Why do my short ribs blow?
So this is one of those where I had some short ribs in the freezer, I defrosted them, and cooked them pretty much how everyone else does, and the short ribs come out tough, not fork tender.
I'm not a huge cookbook collector, but I have few general go-to reference cookbooks, and the braised short ribs recipes are all pretty much like this:
Sear the ribs in dutch oven or in a baking pan in the oven, add liquid, cover and cook for hours on a low flame.
I did try the browning the meat in the oven method, because I think the short ribs can get cooked to fast when searing them. Or maybe this is all just in my head and not real food science...
Thinking this was one of those dishes I could safely ignore, I got sucked into the world of tweaking the GardenFork.TV website, and then realized how long it had been since I started cooking the ribs. I got up and turned them in the dutch oven, and let them cook longer.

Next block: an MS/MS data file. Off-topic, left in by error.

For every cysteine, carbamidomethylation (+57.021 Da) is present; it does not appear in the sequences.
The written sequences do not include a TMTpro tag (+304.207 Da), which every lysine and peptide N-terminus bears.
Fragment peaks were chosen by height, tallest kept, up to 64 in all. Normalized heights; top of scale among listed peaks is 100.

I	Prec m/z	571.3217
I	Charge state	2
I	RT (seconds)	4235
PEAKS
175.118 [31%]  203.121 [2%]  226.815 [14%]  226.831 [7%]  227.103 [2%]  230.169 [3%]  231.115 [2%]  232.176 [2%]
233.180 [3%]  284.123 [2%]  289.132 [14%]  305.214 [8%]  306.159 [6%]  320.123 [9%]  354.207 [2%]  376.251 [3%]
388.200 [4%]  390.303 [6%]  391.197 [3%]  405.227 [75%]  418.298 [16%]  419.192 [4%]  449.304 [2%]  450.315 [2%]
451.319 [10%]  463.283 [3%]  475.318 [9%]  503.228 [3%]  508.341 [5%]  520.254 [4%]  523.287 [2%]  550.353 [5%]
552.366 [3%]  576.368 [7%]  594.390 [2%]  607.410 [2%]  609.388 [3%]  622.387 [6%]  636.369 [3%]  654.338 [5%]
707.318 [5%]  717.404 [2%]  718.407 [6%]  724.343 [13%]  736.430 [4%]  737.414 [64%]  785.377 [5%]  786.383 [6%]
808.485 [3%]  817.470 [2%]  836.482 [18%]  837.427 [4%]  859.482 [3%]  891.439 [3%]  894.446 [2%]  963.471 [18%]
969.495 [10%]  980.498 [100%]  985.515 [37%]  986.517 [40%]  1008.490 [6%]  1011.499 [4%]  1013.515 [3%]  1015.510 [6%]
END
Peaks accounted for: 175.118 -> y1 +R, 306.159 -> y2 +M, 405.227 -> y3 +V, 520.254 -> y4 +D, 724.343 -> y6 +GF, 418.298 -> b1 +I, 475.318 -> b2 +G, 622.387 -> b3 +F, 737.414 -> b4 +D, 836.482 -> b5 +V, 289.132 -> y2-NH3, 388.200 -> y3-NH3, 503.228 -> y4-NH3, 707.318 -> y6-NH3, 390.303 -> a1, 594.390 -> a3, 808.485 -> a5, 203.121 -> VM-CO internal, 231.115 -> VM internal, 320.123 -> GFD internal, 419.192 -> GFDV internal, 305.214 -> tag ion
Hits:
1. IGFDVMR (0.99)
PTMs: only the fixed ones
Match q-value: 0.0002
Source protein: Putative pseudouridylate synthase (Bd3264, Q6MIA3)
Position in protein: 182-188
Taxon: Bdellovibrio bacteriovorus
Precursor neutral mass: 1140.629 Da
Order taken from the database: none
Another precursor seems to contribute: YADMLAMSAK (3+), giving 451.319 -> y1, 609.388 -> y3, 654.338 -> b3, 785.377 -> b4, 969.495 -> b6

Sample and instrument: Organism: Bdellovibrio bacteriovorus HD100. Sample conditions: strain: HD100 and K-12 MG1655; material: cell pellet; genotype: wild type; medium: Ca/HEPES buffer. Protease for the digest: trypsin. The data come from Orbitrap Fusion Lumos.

I even cooked these in the afternoon, and then pour off the liquid, threw that in the freezer to separate the fat out - which worked, BTW.
I gently reheated the ribs which I had cooked with onions, carrots and about 2 cups of liquid, half red wine - half water.
But the ribs were tough, which bummed me out a bit, as they looked great when i first opened the package. Food guru Chris Kimball has taught me that meats like short ribs will turn tough if cooked too long. The proteins lock up and don't allow any liquid in, thus being tough to chew.
So many recipe give a time and oven temp to cook meat, but what I think recipes really need is a temperature to attain, and then the meat is done.
Have to work on this more. What are your thoughts on overcooking meat, especially things like short ribs? Let us know below: